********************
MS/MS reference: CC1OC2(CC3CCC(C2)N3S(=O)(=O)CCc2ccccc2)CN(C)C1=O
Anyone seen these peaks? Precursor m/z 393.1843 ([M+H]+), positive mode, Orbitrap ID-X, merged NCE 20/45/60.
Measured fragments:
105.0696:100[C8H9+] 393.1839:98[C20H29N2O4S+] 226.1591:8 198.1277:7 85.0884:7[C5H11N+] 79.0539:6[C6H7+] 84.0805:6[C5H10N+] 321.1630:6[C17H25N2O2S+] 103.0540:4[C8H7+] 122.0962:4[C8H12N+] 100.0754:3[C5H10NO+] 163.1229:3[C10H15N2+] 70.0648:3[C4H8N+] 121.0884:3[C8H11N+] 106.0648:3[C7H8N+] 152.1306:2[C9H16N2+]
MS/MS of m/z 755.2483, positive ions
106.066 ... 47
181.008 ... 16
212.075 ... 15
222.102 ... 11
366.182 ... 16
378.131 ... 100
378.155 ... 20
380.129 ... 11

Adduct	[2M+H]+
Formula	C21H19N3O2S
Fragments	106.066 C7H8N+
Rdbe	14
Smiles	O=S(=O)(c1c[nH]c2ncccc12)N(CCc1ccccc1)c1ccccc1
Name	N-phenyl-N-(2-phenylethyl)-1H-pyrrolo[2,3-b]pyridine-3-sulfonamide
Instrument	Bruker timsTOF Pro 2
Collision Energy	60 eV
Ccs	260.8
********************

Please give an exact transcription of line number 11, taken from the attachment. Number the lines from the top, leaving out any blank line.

378.131 ... 100